Fruit-infused gins are best fresh from the farm
Booze shelves are lined with an array of fruit-flavoured gins these days.
It’s a trend that’s still on the up and clearly there is consumer demand for good reason – when done well, gins infused with sustainably sourced fresh produce can add a rich complexity to cocktails and open up the gin category to those with a sweet tooth.
The main gripe among gin lovers is that some of the fruit gins produced for mass consumption can be laden with artificial ingredients.
The end result is products that taste more like scented sweets than actual fruit. Subtle and orchard-fresh they are not!
So to lend a helping hand, here we have hand-picked three great examples of the genre and how to serve them.
For fans of berries, Springmount Gin’s Strawberry & Raspberry edition is not to be missed. Hand-crafted in Royal Deeside with fresh strawberries and raspberries, it’s perfect to sip while watching the tennis.
Try a Strawberry Gin Smash: in a tall glass, dissolve half a teaspoon of sugar in a squeeze of lime juice. Add two sliced strawberries and lightly muddle. Half-fill the glass with ice and add 50ml of Springmount Gin. Top with a splash of soda and garnish with a single strawberry and sprig of mint.
Fans of citrus should check out Persie’s Dachshund Gin Liqueur, the latest in the family of ‘dog gins’ from Glenshee, created to raise money for PADS dog rescue.
Made with freshly-pressed limes and oranges, this liqueur is just like the breed – the perfect balance of sweet and sharp! Bursting with zest, it has a long body and is best served short. We love it in Prosecco or ice-cold on the rocks. Or greedy people can pour it over pancakes!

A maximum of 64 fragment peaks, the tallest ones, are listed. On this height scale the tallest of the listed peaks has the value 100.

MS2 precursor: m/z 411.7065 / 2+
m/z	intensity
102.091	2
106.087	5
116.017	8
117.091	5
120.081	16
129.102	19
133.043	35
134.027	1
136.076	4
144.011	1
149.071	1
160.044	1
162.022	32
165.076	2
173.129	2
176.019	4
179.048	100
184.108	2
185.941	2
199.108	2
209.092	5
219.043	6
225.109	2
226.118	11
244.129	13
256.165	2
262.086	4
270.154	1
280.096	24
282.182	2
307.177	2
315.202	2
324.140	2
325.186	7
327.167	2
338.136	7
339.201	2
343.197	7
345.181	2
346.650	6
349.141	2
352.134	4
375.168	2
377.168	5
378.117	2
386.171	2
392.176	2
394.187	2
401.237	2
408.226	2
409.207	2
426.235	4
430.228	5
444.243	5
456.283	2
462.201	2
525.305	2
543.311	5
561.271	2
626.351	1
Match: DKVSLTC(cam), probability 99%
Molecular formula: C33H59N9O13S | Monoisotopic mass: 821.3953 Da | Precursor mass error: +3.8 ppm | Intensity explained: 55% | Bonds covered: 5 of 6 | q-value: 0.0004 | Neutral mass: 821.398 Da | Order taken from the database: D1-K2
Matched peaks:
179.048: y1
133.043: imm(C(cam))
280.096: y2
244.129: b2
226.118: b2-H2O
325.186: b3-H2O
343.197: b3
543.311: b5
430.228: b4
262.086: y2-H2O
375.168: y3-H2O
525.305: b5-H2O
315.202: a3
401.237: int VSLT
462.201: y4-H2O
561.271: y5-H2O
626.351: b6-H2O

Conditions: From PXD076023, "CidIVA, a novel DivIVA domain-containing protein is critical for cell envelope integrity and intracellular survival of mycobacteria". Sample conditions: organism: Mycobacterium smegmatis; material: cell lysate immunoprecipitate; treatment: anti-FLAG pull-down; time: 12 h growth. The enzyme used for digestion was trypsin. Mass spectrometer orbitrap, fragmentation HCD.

When it comes to fruit gins, rhubarb has been one of the biggest success stories of the past three years. And right up there is the Orkney Gin Company’s Rhubarb Old Tom.
Tart rhubarb, hand-picked on the island, has been lightly sweetened and compounded with piney juniper, rose petals, citrus peel and cinnamon. We love it in a Rhubarb Sour.
Dry shake (without ice) 50ml of Rhubarb Old Tom Gin, 20ml lemon juice, 20ml sugar syrup, a dash of Angostura Bitters and one egg white. Then shake again with ice, pour into a short glass and garnish with a blackberry.
- Chrissie Fairclough is tastings director for Gin Club Scotland, which runs touring and distillery-based tastings, as well as offering tasting kits for people to run their own events. www.ginclubscotland.com